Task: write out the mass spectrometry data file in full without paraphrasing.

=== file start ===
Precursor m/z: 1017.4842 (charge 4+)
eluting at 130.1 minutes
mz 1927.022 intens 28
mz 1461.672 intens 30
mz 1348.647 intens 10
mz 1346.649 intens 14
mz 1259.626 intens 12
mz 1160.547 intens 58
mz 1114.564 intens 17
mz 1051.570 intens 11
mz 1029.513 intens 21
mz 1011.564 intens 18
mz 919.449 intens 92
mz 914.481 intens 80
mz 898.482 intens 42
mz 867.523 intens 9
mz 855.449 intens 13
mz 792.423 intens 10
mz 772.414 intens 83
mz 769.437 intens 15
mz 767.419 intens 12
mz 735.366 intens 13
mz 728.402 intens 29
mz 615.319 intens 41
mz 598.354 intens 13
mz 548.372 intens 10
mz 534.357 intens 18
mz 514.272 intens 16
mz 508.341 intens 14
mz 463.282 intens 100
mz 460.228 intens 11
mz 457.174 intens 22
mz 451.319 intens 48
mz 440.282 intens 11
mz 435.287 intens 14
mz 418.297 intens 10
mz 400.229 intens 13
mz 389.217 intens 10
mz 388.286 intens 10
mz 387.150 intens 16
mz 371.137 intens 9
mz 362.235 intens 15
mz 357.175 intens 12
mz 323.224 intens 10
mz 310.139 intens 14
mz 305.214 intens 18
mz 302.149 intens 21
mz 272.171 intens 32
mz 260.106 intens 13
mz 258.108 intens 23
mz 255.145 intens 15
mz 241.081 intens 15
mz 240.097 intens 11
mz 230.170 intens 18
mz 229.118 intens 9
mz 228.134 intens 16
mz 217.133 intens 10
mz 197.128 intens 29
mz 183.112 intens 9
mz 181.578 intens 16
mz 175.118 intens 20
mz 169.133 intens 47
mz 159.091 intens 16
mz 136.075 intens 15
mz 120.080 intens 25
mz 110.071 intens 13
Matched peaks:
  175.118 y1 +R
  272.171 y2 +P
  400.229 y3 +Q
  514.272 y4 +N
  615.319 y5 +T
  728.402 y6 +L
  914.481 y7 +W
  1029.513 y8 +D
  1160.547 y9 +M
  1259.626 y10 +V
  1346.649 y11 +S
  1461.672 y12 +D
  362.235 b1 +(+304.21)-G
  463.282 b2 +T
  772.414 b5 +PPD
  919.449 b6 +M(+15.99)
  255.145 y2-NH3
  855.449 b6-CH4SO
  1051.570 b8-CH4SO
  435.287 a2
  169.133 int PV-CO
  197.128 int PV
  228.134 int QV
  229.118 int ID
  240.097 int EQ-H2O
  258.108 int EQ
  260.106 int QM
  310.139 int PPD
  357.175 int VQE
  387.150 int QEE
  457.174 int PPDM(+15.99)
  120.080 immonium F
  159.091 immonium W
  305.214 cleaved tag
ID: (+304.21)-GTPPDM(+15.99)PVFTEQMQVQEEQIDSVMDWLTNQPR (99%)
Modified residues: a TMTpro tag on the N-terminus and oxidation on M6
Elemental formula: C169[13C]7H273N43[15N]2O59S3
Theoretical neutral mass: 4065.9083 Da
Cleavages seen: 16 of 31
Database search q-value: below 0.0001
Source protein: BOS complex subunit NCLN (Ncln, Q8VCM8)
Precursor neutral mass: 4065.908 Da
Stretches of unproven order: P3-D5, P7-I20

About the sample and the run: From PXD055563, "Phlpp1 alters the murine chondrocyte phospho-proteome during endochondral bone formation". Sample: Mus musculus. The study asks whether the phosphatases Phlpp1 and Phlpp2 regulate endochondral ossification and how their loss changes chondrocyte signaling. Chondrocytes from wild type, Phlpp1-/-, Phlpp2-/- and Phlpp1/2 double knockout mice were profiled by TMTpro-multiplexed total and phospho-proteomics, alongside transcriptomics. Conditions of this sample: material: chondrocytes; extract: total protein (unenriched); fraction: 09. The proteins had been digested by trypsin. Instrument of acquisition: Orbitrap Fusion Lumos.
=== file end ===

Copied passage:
Precursor m/z: 1017.4842 (charge 4+)
eluting at 130.1 minutes
mz 1927.022 intens 28
mz 1461.672 intens 30
mz 1348.647 intens 10
mz 1346.649 intens 14
mz 1259.626 intens 12
mz 1160.547 intens 58
mz 1114.564 intens 17
mz 1051.570 intens 11
mz 1029.513 intens 21
mz 1011.564 intens 18
mz 919.449 intens 92
mz 914.481 intens 80
mz 898.482 intens 42
mz 867.523 intens 9
mz 855.449 intens 13
mz 792.423 intens 10
mz 772.414 intens 83
mz 769.437 intens 15
mz 767.419 intens 12
mz 735.366 intens 13
mz 728.402 intens 29
mz 615.319 intens 41
mz 598.354 intens 13
mz 548.372 intens 10
mz 534.357 intens 18
mz 514.272 intens 16
mz 508.341 intens 14
mz 463.282 intens 100
mz 460.228 intens 11
mz 457.174 intens 22
mz 451.319 intens 48
mz 440.282 intens 11
mz 435.287 intens 14
mz 418.297 intens 10
mz 400.229 intens 13
mz 389.217 intens 10
mz 388.286 intens 10
mz 387.150 intens 16
mz 371.137 intens 9
mz 362.235 intens 15
mz 357.175 intens 12
mz 323.224 intens 10
mz 310.139 intens 14
mz 305.214 intens 18
mz 302.149 intens 21
mz 272.171 intens 32
mz 260.106 intens 13
mz 258.108 intens 23
mz 255.145 intens 15
mz 241.081 intens 15
mz 240.097 intens 11
mz 230.170 intens 18
mz 229.118 intens 9
mz 228.134 intens 16
mz 217.133 intens 10
mz 197.128 intens 29
mz 183.112 intens 9
mz 181.578 intens 16
mz 175.118 intens 20
mz 169.133 intens 47
mz 159.091 intens 16
mz 136.075 intens 15
mz 120.080 intens 25
mz 110.071 intens 13
Matched peaks:
  175.118 y1 +R
  272.171 y2 +P
  400.229 y3 +Q
  514.272 y4 +N
  615.319 y5 +T
  728.402 y6 +L
  914.481 y7 +W
  1029.513 y8 +D
  1160.547 y9 +M
  1259.626 y10 +V
  1346.649 y11 +S
  1461.672 y12 +D
  362.235 b1 +(+304.21)-G
  463.282 b2 +T
  772.414 b5 +PPD
  919.449 b6 +M(+15.99)
  255.145 y2-NH3
  855.449 b6-CH4SO
  1051.570 b8-CH4SO
  435.287 a2
  169.133 int PV-CO
  197.128 int PV
  228.134 int QV
  229.118 int ID
  240.097 int EQ-H2O
  258.108 int EQ
  260.106 int QM
  310.139 int PPD
  357.175 int VQE
  387.150 int QEE
  457.174 int PPDM(+15.99)
  120.080 immonium F
  159.091 immonium W
  305.214 cleaved tag
ID: (+304.21)-GTPPDM(+15.99)PVFTEQMQVQEEQIDSVMDWLTNQPR (99%)
Modified residues: a TMTpro tag on the N-terminus and oxidation on M6
Elemental formula: C169[13C]7H273N43[15N]2O59S3
Theoretical neutral mass: 4065.9083 Da
Cleavages seen: 16 of 31
Database search q-value: below 0.0001
Source protein: BOS complex subunit NCLN (Ncln, Q8VCM8)
Precursor neutral mass: 4065.908 Da
Stretches of unproven order: P3-D5, P7-I20

About the sample and the run: From PXD055563, "Phlpp1 alters the murine chondrocyte phospho-proteome during endochondral bone formation". Sample: Mus musculus. The study asks whether the phosphatases Phlpp1 and Phlpp2 regulate endochondral ossification and how their loss changes chondrocyte signaling. Chondrocytes from wild type, Phlpp1-/-, Phlpp2-/- and Phlpp1/2 double knockout mice were profiled by TMTpro-multiplexed total and phospho-proteomics, alongside transcriptomics. Conditions of this sample: material: chondrocytes; extract: total protein (unenriched); fraction: 09. The proteins had been digested by trypsin. Instrument of acquisition: Orbitrap Fusion Lumos.